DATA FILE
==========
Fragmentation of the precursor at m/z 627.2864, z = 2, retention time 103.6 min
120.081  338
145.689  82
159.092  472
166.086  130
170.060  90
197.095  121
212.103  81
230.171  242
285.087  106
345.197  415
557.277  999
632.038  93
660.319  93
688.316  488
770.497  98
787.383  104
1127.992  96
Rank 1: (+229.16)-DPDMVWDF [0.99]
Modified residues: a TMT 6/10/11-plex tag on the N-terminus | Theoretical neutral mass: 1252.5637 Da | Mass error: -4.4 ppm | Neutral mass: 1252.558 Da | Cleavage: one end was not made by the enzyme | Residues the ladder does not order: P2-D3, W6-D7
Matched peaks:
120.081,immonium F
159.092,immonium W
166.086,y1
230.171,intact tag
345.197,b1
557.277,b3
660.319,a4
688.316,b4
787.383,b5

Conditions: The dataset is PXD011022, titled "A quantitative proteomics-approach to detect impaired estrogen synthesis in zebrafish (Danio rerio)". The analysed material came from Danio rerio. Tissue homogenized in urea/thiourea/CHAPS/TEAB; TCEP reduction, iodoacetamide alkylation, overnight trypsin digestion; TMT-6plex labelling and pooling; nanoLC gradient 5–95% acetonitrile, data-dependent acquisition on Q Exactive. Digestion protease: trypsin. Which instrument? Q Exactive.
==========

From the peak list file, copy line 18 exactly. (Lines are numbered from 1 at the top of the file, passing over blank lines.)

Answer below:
1127.992  96